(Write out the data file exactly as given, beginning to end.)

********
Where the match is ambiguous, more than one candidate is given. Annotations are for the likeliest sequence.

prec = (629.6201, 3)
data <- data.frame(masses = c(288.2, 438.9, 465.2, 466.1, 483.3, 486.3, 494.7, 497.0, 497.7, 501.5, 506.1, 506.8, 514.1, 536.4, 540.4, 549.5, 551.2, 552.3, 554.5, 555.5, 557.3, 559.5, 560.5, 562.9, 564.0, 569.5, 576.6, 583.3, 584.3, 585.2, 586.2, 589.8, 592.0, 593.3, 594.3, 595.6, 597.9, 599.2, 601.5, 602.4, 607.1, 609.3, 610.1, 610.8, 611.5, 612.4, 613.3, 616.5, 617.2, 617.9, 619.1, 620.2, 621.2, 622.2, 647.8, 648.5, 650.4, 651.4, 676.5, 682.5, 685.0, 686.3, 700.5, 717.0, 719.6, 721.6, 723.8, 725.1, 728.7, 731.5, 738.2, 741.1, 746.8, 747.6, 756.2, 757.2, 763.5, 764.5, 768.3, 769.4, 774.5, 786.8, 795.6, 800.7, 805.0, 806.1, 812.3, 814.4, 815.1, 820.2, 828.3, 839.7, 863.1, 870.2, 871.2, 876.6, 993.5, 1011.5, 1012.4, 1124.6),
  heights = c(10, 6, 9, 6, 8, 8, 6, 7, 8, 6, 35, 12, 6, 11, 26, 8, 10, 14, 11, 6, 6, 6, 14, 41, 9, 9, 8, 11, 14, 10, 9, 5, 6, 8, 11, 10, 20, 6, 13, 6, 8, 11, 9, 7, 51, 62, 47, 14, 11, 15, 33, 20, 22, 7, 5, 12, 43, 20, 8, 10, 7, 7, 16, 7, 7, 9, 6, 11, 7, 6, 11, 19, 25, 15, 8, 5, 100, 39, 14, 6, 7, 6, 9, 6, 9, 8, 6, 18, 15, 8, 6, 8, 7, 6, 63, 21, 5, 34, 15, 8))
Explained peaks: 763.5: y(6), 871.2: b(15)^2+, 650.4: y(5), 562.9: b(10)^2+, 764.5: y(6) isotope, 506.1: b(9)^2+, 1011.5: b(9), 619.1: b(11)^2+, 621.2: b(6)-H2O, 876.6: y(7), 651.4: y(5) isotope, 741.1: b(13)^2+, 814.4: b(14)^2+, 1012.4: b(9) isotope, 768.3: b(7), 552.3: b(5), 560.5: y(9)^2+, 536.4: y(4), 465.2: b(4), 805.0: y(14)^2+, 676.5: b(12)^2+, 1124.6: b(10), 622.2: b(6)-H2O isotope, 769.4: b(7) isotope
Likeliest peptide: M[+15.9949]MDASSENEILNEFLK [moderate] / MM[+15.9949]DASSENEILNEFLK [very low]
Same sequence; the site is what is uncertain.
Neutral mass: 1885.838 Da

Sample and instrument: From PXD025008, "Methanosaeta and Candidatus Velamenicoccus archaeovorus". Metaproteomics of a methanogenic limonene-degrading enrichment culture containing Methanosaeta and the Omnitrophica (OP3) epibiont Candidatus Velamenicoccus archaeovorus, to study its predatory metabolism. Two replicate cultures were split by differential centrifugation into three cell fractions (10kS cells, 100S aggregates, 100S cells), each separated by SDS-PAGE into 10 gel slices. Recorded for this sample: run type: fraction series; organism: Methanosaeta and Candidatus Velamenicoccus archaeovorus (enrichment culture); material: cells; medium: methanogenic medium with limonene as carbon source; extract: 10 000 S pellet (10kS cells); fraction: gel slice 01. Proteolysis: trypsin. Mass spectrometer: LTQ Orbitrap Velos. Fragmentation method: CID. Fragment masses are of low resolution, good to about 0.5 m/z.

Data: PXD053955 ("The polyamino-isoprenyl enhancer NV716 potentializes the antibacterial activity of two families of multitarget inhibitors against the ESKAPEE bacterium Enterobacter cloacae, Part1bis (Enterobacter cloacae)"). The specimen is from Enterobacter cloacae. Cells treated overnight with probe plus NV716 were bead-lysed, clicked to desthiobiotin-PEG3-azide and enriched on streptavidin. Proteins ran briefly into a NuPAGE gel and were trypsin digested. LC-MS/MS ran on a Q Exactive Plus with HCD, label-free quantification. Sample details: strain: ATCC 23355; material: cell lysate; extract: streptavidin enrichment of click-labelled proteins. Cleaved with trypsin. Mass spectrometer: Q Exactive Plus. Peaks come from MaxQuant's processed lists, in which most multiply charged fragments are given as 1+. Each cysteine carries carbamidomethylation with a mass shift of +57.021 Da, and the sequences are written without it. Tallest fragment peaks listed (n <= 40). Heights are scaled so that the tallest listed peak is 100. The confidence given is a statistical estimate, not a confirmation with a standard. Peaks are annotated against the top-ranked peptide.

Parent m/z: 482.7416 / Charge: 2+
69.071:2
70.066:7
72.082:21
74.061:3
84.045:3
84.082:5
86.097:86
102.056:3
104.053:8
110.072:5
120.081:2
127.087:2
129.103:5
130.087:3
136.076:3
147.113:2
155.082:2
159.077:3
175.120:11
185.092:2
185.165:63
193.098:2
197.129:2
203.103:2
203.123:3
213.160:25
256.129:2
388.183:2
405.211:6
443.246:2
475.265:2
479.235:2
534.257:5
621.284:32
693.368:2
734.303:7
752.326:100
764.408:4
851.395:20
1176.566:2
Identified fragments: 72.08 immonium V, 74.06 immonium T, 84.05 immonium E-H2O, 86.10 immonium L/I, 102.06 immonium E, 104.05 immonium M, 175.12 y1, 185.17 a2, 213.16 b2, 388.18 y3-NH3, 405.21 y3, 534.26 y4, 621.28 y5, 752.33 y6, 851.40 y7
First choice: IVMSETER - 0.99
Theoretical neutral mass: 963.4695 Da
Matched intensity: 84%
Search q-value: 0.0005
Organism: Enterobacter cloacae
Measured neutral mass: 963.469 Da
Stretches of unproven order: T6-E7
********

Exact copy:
Where the match is ambiguous, more than one candidate is given. Annotations are for the likeliest sequence.

prec = (629.6201, 3)
data <- data.frame(masses = c(288.2, 438.9, 465.2, 466.1, 483.3, 486.3, 494.7, 497.0, 497.7, 501.5, 506.1, 506.8, 514.1, 536.4, 540.4, 549.5, 551.2, 552.3, 554.5, 555.5, 557.3, 559.5, 560.5, 562.9, 564.0, 569.5, 576.6, 583.3, 584.3, 585.2, 586.2, 589.8, 592.0, 593.3, 594.3, 595.6, 597.9, 599.2, 601.5, 602.4, 607.1, 609.3, 610.1, 610.8, 611.5, 612.4, 613.3, 616.5, 617.2, 617.9, 619.1, 620.2, 621.2, 622.2, 647.8, 648.5, 650.4, 651.4, 676.5, 682.5, 685.0, 686.3, 700.5, 717.0, 719.6, 721.6, 723.8, 725.1, 728.7, 731.5, 738.2, 741.1, 746.8, 747.6, 756.2, 757.2, 763.5, 764.5, 768.3, 769.4, 774.5, 786.8, 795.6, 800.7, 805.0, 806.1, 812.3, 814.4, 815.1, 820.2, 828.3, 839.7, 863.1, 870.2, 871.2, 876.6, 993.5, 1011.5, 1012.4, 1124.6),
  heights = c(10, 6, 9, 6, 8, 8, 6, 7, 8, 6, 35, 12, 6, 11, 26, 8, 10, 14, 11, 6, 6, 6, 14, 41, 9, 9, 8, 11, 14, 10, 9, 5, 6, 8, 11, 10, 20, 6, 13, 6, 8, 11, 9, 7, 51, 62, 47, 14, 11, 15, 33, 20, 22, 7, 5, 12, 43, 20, 8, 10, 7, 7, 16, 7, 7, 9, 6, 11, 7, 6, 11, 19, 25, 15, 8, 5, 100, 39, 14, 6, 7, 6, 9, 6, 9, 8, 6, 18, 15, 8, 6, 8, 7, 6, 63, 21, 5, 34, 15, 8))
Explained peaks: 763.5: y(6), 871.2: b(15)^2+, 650.4: y(5), 562.9: b(10)^2+, 764.5: y(6) isotope, 506.1: b(9)^2+, 1011.5: b(9), 619.1: b(11)^2+, 621.2: b(6)-H2O, 876.6: y(7), 651.4: y(5) isotope, 741.1: b(13)^2+, 814.4: b(14)^2+, 1012.4: b(9) isotope, 768.3: b(7), 552.3: b(5), 560.5: y(9)^2+, 536.4: y(4), 465.2: b(4), 805.0: y(14)^2+, 676.5: b(12)^2+, 1124.6: b(10), 622.2: b(6)-H2O isotope, 769.4: b(7) isotope
Likeliest peptide: M[+15.9949]MDASSENEILNEFLK [moderate] / MM[+15.9949]DASSENEILNEFLK [very low]
Same sequence; the site is what is uncertain.
Neutral mass: 1885.838 Da

Sample and instrument: From PXD025008, "Methanosaeta and Candidatus Velamenicoccus archaeovorus". Metaproteomics of a methanogenic limonene-degrading enrichment culture containing Methanosaeta and the Omnitrophica (OP3) epibiont Candidatus Velamenicoccus archaeovorus, to study its predatory metabolism. Two replicate cultures were split by differential centrifugation into three cell fractions (10kS cells, 100S aggregates, 100S cells), each separated by SDS-PAGE into 10 gel slices. Recorded for this sample: run type: fraction series; organism: Methanosaeta and Candidatus Velamenicoccus archaeovorus (enrichment culture); material: cells; medium: methanogenic medium with limonene as carbon source; extract: 10 000 S pellet (10kS cells); fraction: gel slice 01. Proteolysis: trypsin. Mass spectrometer: LTQ Orbitrap Velos. Fragmentation method: CID. Fragment masses are of low resolution, good to about 0.5 m/z.

Data: PXD053955 ("The polyamino-isoprenyl enhancer NV716 potentializes the antibacterial activity of two families of multitarget inhibitors against the ESKAPEE bacterium Enterobacter cloacae, Part1bis (Enterobacter cloacae)"). The specimen is from Enterobacter cloacae. Cells treated overnight with probe plus NV716 were bead-lysed, clicked to desthiobiotin-PEG3-azide and enriched on streptavidin. Proteins ran briefly into a NuPAGE gel and were trypsin digested. LC-MS/MS ran on a Q Exactive Plus with HCD, label-free quantification. Sample details: strain: ATCC 23355; material: cell lysate; extract: streptavidin enrichment of click-labelled proteins. Cleaved with trypsin. Mass spectrometer: Q Exactive Plus. Peaks come from MaxQuant's processed lists, in which most multiply charged fragments are given as 1+. Each cysteine carries carbamidomethylation with a mass shift of +57.021 Da, and the sequences are written without it. Tallest fragment peaks listed (n <= 40). Heights are scaled so that the tallest listed peak is 100. The confidence given is a statistical estimate, not a confirmation with a standard. Peaks are annotated against the top-ranked peptide.

Parent m/z: 482.7416 / Charge: 2+
69.071:2
70.066:7
72.082:21
74.061:3
84.045:3
84.082:5
86.097:86
102.056:3
104.053:8
110.072:5
120.081:2
127.087:2
129.103:5
130.087:3
136.076:3
147.113:2
155.082:2
159.077:3
175.120:11
185.092:2
185.165:63
193.098:2
197.129:2
203.103:2
203.123:3
213.160:25
256.129:2
388.183:2
405.211:6
443.246:2
475.265:2
479.235:2
534.257:5
621.284:32
693.368:2
734.303:7
752.326:100
764.408:4
851.395:20
1176.566:2
Identified fragments: 72.08 immonium V, 74.06 immonium T, 84.05 immonium E-H2O, 86.10 immonium L/I, 102.06 immonium E, 104.05 immonium M, 175.12 y1, 185.17 a2, 213.16 b2, 388.18 y3-NH3, 405.21 y3, 534.26 y4, 621.28 y5, 752.33 y6, 851.40 y7
First choice: IVMSETER - 0.99
Theoretical neutral mass: 963.4695 Da
Matched intensity: 84%
Search q-value: 0.0005
Organism: Enterobacter cloacae
Measured neutral mass: 963.469 Da
Stretches of unproven order: T6-E7